Photo by Henry Homeyer
Mountain laurel has pink and white flowers and glossy green foliage.
Mountain laurel is an evergreen shrub or small tree that produces lovely pink and white flowers in June. During a recent canoe trip on Squam Lake in Holderness, N.H., I was surprised and delighted to chance upon forests of blooming mountain laurel. The glorious diminutive blossoms (each an inch or less in width) were in large clusters along the water's edge and visible from half a mile away.
Although I bought my home in Cornish Flat in 1972 and many newcomers to town may think I have been here forever, I have a confession: I was raised in Woodbridge, Conn. Yes, I'm a flatlander — or at least according to the seven remaining true Cornish-born residents in town (I exaggerate, of course). But as a former Connecticut boy, I love mountain laurel (Kalmia latifolia), the Connecticut state flower.
Mountain laurel has many fine features: It will grow in sun or shade, the leaves are shiny and bright, and the delicate flowers are prolific – usually. What I noticed as I passed through forests of them was this: The more sunshine the plants got, the more flowers they produced. Plants in full sun at water's edge were the most prolific; few of those growing in the shade of mature white pines were blooming. Old plants grown in the shade have great sculptural features – they are twisted and lanky, with furrowed bark.
Dick Jaynes is probably the foremost breeder of mountain laurel, having developed many named varieties at his Broken Arrow Nursery in Hamden, Conn. I met with him a couple of years ago to see what would be a good variety for my cold winters. He said mountain laurel is hardy to Zone 4, but that cold winters can damage the buds, causing blooming to be limited.
He recommended one called Elf, which has bloomed nicely for me and stayed low. He explained that snow cover will protect the buds, and Elf stays under 2 feet in height.
This past winter was hard on my two taller, upright mountain laurels. We had a period of minus 25 in January that burned off the flower buds above the snow.
Not only that, it was a hard winter for the deer. For the first time ever they ventured near the house and chewed some of the twigs and evergreen leaves of my mountain laurels and rhododendrons. My two dogs – Daphne, a young corgi, and Abby, an aging mutt – usually deter deer, but this year the hoofed culprits went everywhere.
One solution to both problems would be to cover the mountain laurel with burlap in the early winter. The burlap won't keep them much warmer, but it should help keep the wind from drying out the flower buds. In my opinion that is key: Wind along with cold is much more lethal than just plain cold. I may try covering them this winter, though frankly, I feel plants that can't survive without my help may not be worth garden space.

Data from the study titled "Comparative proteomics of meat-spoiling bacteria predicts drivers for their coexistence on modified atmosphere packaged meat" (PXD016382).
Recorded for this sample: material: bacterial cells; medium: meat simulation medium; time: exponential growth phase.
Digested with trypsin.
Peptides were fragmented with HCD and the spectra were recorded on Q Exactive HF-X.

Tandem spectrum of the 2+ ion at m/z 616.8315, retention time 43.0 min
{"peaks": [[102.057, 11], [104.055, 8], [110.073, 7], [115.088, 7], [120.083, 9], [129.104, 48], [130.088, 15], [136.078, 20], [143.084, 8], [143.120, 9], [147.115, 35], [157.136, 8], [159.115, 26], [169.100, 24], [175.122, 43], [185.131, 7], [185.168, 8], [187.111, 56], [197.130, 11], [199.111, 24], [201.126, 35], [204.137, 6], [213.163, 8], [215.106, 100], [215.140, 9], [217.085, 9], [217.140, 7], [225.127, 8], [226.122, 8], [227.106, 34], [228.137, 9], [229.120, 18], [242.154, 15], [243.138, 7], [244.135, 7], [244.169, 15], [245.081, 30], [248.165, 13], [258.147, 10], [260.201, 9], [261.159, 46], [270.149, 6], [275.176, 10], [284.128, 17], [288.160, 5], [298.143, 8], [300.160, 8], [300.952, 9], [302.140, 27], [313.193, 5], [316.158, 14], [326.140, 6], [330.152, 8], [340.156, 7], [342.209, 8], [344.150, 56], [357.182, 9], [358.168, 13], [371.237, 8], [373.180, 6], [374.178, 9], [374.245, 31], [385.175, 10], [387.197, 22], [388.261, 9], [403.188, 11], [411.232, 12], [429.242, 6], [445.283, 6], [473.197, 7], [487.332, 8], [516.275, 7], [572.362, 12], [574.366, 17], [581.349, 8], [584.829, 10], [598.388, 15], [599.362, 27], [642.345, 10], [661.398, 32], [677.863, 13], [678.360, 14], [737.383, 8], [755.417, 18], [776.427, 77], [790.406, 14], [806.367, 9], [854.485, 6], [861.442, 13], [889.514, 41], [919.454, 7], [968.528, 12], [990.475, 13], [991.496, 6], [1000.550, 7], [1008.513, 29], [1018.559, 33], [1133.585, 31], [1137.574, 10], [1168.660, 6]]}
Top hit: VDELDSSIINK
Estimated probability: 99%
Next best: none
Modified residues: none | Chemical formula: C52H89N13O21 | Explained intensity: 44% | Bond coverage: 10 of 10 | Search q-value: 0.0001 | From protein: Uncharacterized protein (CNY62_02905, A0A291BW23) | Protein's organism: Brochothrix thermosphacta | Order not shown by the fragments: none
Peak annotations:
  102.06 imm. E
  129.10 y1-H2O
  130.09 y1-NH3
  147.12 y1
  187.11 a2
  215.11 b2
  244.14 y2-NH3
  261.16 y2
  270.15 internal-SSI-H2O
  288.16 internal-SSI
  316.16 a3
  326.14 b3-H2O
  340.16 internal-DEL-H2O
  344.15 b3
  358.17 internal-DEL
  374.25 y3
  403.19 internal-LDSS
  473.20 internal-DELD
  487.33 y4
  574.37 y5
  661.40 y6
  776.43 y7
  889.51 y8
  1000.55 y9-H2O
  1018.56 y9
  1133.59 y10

If you are planting mountain laurel, you need to be sure your soil is acidic – preferably in the range of 4.0 to 6.0. A soil test would be good if your soils tend toward neutral (6.5 to 7.0). Pro-Holly and Holly-tone are two good acidifying organic fertilizers that would be good in years two or three, but I do not use them at planting time or after July 1. I don't fertilize any tree or shrub at planting time, because I want the first year to be a time of root growth, not top growth — which is promoted by any nitrogen-containing fertilizer.
I top dress Pro-Holly on my blueberries, which also need to grow in acidic soil. (Now is the time to fertilize your blueberries.) Never fertilize any tree or shrub after mid-summer as it will stimulate new growth, which will be less hardy and suffer winter damage.
The solution for organic gardeners is to buy some bagged "garden sulfur" at your local nursery. It is pure elemental sulfur and will drop the soil pH quite effectively. Mix it into the planting hole according to the directions on the bag. I also add rock phosphate to promote good root development. It is a very slow release material, providing phosphorous to your plant for years.
Mountain laurels have fibrous roots that grow close to the soil surface. Mountain laurels need to grow in well-drained soil but to stay lightly moist. Adding some peat moss at planting time will not only help to acidify the soil, it can also help heavy clay-based soils to drain better. Mulch the soil surface with two inches or so of ground wood chips to help the roots stay moist in dry times.
As with any newly planted tree or shrub, be sure to water on a regular basis. I like to leave a little ridge of soil around the planting so water will not flow away from the roots, but soak in. That is particularly important when watering from a hose.
Thanks to breeders like Dick Jaynes, you can now buy many different colors of mountain laurel from white to a deep red. Many of the light-colored varieties are pink in bud, opening to a whiter blossom. I find all mountain laurels glorious and worthy of garden space – even if they require a little pampering.
Henry Homeyer lives in Cornish Flat, N.H. He is the author of the "Vermont Gardener's Companion: An Insider's Guide to Gardening in the Green Mountain State." He can be reached through his Web site, www.Gardening-Guy.com.MORE IN Movies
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